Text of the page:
Nationals from a growing list of countries, designated based upon a historically low rate of non-immigrant visa refusals, are permitted to enter the United States as visitors for business or pleasure without first obtaining visas. Individuals entering under this program are permitted to remain in the United States for a maximum of 90 days, and are generally barred from extending their stay or changing status while in the United States.
C-1: Transit Aliens
A transit alien is someone passing through the United States on the way to a third country. A maximum period of 29 days is permitted.
D: Alien Crewmen
This class includes vessel or aircraft workers required for normal operation of the ship or plane. Crewmen are admitted to the United States for up to 29 days.
A treaty trader is someone who enters the United States primarily to carry on trade between the United States and a foreign country that has signed a treaty of commerce and navigation (or its equivalent) with the United States. The treaty trader must carry a passport from the country he is representing. The initial period of admission is one year. Extensions of stay are possible.
A treaty investor is also a national of a foreign country with which the United States has signed a treaty of commerce and navigation, or its equivalent. However, a treaty investor is someone directing and developing a business in which he or she has invested a substantial amount of capital. Top managers and executives of firms that have made substantial investments in qualifying enterprises may also qualify, as may "essential" employees. A one year initial period of admission is permitted, with extensions available.
An F-1 student is admitted to pursue a full course of study at a school or institution approved by the INS to accept foreign students. An F-1 student must maintain a home in a foreign country to which he or she will return upon completion of studies. This category also includes the student's spouse and unmarried children under 21 years old (known as "F-2"s).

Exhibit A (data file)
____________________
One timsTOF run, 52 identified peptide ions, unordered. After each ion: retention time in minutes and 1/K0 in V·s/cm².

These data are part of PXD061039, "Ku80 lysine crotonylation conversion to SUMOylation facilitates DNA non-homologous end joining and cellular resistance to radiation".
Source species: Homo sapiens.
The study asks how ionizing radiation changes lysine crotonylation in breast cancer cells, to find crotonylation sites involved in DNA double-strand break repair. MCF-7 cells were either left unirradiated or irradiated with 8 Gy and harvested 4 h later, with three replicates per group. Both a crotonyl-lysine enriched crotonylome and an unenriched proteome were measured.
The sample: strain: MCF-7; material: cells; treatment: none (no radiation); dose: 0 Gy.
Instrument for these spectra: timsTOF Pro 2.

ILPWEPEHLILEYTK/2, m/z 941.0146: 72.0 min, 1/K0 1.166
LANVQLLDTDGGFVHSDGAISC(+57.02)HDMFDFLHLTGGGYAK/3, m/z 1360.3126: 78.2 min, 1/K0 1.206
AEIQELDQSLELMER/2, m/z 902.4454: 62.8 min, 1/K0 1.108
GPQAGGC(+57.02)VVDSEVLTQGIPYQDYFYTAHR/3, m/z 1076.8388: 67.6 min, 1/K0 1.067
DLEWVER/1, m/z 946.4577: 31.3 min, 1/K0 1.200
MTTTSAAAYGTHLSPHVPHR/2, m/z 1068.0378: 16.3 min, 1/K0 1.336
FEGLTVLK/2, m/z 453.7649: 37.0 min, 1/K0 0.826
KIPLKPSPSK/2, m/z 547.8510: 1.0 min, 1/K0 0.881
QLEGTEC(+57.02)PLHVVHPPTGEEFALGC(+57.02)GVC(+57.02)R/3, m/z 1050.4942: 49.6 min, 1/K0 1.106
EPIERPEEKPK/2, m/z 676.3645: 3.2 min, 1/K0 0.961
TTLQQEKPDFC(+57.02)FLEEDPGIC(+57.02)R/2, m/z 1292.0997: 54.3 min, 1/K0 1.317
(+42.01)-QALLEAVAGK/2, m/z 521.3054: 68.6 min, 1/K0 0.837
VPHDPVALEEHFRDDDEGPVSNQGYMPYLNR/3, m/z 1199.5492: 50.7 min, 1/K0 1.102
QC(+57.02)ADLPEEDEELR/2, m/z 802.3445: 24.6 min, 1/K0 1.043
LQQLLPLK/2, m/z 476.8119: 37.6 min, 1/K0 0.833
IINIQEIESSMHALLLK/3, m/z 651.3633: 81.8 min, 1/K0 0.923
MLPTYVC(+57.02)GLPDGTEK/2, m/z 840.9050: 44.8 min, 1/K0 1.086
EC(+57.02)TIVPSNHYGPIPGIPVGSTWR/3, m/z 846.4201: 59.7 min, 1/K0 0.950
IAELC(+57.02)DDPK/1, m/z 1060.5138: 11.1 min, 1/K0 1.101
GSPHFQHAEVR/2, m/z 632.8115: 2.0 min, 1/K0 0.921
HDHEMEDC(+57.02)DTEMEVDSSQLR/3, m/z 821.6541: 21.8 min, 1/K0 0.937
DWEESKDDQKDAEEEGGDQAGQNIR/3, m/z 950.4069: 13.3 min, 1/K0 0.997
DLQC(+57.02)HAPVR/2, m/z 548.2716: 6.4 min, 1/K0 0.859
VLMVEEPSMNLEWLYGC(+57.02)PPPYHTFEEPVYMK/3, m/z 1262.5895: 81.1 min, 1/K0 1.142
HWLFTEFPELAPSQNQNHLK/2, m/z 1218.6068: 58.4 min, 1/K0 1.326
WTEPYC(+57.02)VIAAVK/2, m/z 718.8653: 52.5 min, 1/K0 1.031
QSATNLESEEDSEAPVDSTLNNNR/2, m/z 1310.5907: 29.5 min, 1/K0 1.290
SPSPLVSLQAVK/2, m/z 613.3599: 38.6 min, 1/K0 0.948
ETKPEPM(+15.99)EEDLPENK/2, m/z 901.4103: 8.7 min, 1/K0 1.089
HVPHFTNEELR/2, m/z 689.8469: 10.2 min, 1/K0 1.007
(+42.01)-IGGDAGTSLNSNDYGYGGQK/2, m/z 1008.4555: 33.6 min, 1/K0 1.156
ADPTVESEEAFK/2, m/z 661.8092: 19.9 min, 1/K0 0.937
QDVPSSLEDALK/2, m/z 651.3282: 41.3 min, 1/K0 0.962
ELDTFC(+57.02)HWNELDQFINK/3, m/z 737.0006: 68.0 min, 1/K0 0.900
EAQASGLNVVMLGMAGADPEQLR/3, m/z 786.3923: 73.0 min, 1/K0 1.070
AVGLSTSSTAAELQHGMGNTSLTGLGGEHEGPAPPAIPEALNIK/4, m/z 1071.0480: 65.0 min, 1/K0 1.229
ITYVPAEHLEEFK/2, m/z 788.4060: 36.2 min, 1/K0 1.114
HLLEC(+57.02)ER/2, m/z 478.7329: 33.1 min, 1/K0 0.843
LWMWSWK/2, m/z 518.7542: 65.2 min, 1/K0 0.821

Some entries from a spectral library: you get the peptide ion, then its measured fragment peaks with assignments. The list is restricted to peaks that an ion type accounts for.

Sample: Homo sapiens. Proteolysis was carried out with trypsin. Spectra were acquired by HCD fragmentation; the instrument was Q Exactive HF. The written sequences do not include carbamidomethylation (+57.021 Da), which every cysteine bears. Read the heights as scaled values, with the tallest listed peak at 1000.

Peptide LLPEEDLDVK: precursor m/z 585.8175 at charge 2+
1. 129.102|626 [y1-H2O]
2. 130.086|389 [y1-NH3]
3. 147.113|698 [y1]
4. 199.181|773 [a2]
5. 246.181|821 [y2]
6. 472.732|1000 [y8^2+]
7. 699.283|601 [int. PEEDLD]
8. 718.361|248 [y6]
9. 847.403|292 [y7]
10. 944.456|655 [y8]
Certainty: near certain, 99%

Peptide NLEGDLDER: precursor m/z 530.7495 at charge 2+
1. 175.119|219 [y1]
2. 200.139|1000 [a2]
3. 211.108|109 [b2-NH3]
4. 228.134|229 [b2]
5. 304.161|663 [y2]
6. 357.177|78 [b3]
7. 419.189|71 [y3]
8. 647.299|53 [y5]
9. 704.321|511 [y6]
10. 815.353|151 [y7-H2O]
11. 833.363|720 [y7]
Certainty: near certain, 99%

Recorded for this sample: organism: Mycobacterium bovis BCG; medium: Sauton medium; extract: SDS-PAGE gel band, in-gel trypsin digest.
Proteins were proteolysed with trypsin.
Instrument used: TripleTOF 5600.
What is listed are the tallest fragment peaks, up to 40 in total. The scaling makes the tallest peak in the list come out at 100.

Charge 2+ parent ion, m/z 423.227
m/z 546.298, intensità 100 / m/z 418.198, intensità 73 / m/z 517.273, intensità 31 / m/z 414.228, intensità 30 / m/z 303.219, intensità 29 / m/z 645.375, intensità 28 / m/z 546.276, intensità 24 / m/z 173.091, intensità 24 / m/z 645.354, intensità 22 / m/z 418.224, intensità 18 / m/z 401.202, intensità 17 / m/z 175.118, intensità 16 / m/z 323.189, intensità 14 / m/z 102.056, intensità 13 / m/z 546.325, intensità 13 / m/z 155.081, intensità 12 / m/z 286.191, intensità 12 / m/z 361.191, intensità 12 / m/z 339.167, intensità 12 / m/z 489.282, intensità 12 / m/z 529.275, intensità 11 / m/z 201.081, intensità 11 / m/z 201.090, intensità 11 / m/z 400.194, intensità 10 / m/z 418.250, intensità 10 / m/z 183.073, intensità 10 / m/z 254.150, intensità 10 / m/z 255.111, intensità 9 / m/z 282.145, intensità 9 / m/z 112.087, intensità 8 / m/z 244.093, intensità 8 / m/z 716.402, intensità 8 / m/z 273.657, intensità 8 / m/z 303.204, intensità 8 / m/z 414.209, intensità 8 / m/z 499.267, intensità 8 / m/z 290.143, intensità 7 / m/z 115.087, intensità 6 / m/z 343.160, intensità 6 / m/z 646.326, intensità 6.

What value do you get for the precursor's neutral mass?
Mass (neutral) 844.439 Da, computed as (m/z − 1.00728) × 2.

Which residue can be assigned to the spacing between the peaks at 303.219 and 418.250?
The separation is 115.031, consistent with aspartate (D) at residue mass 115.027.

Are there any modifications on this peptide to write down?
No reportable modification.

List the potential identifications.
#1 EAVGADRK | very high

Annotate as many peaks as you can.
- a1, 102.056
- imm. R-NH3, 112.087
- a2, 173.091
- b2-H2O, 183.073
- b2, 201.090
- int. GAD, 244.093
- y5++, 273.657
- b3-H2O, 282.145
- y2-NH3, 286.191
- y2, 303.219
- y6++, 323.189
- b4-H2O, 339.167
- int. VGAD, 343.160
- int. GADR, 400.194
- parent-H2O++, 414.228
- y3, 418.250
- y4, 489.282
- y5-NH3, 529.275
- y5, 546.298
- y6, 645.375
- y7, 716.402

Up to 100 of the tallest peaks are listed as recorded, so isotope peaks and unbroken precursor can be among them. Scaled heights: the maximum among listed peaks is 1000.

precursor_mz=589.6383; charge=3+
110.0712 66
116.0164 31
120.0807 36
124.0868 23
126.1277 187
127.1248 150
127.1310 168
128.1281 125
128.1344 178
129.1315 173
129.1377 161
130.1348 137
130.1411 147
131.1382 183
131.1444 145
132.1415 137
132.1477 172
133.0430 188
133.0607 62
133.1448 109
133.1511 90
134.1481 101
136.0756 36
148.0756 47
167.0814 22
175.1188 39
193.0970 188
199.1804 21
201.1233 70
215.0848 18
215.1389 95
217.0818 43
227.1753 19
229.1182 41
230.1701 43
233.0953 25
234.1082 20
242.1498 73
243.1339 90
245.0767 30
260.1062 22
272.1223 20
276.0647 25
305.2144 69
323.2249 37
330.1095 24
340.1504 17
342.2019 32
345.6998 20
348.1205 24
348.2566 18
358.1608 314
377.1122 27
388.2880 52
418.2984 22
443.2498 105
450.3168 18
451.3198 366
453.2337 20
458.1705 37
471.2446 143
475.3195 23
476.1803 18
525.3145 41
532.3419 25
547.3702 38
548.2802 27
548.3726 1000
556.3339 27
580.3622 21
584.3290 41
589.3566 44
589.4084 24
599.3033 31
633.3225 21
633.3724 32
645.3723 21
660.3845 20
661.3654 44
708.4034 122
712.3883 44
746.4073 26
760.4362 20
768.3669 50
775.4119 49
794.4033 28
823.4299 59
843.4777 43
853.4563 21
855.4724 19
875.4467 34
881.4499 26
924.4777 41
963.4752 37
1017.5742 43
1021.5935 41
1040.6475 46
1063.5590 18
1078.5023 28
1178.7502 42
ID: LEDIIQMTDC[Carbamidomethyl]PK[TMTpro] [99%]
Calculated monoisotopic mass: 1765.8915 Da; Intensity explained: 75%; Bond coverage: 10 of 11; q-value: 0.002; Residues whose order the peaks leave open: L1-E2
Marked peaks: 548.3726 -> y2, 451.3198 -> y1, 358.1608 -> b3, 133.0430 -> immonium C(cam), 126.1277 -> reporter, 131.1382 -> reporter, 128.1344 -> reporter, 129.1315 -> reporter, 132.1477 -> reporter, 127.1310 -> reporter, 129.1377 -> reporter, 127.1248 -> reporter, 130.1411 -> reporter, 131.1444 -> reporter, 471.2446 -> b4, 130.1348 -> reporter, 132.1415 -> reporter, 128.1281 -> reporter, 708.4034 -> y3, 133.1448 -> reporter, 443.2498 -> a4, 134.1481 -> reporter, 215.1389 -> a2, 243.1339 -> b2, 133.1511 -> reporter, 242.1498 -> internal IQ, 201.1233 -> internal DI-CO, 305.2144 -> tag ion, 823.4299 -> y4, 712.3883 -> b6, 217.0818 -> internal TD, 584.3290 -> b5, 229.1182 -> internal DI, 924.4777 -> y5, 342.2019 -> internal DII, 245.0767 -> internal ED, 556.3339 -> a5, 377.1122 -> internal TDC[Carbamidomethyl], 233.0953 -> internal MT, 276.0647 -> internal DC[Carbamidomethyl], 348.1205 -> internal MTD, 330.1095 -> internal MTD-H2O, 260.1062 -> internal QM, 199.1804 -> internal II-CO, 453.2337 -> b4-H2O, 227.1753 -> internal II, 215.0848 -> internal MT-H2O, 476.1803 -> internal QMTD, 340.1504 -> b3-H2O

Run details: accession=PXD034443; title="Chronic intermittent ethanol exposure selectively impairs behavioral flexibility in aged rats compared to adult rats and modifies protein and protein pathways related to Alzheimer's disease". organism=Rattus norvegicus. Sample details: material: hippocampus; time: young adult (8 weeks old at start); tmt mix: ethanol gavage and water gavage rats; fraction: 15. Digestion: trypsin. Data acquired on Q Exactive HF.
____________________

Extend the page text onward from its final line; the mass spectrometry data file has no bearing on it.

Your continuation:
With permission, F-1 students may work on-campus, and off-campus after the first academic year part-time during the semester and full-time during vacations, and after graduation, for a period of up to one year for "practical training." F-1 students are admitted for "duration of status," which is defined as the length of time necessary to complete a particular degree program, plus a period of authorized practical training.
G: Representatives to International Organization
This class includes persons accredited by their governments to represent it to an international organization such as the United Nations, World Bank, or Red Cross.
H-1A: Registered Nurses
Special rules govern institutions petitioning for the admission of temporary foreign nurses.
H-1B's are persons coming to the United States to engage in "specialty occupations." This includes all professionals holding bachelor's degrees and some persons who can show professionalism based on a combination of schooling and appropriate work experience. This class requires a prearranged job, which may be temporary or permanent in nature, in a professional field. The employer must also file an "attestation" with the U.S. Department of Labor that it will pay the foreign national the higher of the prevailing or actual wage for the job, and provide adequate working conditions, among other things. The initial period of admission is three years, with a second three-year period available. After remaining in the United States for six years on an H-1B visa, a foreign national must live abroad for one year before re-entering the United States in H or L visa status. The H-1B class is subject to an annual cap of 65,000.
H-2A: Temporary Agricultural Workers
H-2B: Temporary Non-Professional Workers